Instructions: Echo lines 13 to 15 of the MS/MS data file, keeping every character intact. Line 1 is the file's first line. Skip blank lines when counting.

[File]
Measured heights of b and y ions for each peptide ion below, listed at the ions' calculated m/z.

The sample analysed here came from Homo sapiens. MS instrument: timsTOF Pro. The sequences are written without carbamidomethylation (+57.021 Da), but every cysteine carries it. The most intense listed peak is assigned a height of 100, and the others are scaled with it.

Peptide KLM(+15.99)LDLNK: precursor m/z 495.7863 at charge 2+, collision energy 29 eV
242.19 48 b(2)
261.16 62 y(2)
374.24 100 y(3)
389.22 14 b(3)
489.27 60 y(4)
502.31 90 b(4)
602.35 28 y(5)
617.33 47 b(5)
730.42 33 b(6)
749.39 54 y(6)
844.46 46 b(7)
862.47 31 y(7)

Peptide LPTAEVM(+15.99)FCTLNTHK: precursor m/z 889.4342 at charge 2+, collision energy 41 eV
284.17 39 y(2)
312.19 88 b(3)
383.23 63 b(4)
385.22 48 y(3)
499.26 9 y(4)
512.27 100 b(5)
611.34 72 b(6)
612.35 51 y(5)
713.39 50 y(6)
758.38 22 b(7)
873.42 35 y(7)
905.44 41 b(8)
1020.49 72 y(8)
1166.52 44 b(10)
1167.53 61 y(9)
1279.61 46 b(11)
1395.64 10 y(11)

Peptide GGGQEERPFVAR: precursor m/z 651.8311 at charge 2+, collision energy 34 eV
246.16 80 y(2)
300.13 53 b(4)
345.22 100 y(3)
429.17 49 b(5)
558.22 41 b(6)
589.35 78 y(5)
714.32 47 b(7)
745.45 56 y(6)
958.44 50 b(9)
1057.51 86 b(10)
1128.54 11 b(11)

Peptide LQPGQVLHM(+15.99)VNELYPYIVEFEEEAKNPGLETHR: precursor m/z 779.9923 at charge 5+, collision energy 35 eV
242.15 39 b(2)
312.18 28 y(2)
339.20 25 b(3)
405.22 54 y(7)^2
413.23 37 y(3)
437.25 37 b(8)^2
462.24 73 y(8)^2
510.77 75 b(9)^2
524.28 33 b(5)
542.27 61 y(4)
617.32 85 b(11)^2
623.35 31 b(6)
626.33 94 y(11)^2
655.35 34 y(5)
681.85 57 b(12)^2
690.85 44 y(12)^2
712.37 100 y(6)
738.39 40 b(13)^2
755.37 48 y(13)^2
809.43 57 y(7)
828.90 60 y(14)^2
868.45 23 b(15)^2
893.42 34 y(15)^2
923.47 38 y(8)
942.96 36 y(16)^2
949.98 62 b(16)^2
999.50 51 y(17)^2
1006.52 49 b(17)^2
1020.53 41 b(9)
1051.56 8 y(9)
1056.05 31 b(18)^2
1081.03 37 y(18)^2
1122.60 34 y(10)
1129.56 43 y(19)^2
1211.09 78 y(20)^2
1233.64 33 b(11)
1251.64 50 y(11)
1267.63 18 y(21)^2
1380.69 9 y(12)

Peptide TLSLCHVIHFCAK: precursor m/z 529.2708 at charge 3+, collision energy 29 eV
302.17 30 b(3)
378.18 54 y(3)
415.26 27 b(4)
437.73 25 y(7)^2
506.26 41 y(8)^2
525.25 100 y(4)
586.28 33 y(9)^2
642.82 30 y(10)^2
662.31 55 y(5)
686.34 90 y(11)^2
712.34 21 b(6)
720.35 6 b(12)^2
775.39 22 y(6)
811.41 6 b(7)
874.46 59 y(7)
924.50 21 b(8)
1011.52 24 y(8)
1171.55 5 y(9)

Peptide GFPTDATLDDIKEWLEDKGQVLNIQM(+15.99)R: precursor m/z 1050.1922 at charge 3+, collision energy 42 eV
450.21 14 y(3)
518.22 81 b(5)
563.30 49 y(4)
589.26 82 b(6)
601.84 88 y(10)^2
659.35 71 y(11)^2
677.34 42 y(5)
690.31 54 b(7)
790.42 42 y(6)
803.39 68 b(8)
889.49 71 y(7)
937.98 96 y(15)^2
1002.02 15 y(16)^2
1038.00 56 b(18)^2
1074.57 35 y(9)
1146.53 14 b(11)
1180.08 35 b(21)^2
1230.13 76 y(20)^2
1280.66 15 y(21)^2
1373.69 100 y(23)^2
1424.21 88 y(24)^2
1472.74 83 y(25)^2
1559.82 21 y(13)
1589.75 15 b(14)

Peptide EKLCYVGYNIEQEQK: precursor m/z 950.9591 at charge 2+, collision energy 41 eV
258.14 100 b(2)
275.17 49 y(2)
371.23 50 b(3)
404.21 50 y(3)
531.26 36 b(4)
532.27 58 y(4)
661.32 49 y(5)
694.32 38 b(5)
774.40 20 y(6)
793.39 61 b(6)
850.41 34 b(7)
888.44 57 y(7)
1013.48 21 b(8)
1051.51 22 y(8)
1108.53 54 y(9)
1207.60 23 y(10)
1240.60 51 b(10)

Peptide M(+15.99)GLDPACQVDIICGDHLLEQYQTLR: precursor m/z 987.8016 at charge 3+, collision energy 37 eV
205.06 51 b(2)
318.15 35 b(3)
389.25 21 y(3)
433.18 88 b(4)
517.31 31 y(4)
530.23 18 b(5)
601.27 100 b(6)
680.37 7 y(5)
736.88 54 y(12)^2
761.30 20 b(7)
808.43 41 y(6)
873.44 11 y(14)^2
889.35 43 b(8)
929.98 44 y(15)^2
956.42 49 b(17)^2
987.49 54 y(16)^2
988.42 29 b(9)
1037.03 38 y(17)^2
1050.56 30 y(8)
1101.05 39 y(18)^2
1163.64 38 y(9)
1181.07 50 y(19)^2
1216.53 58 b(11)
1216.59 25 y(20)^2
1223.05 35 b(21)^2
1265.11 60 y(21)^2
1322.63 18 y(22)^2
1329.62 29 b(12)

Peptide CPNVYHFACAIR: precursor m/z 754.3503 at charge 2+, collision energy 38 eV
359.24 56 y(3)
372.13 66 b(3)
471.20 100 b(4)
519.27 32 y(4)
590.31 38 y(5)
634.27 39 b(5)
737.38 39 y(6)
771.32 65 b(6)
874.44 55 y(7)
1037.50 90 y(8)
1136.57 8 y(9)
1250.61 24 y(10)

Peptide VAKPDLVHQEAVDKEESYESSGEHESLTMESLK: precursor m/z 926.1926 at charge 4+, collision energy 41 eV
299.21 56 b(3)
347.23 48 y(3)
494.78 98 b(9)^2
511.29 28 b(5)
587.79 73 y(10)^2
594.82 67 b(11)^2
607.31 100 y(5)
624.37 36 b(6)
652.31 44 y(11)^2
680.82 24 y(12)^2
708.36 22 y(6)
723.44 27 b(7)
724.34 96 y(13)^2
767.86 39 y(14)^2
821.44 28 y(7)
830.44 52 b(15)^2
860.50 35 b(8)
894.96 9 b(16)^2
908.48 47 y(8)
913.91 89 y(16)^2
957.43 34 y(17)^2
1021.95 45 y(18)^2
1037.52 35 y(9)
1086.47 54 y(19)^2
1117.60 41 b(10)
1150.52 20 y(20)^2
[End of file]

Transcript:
749.39 54 y(6)
844.46 46 b(7)
862.47 31 y(7)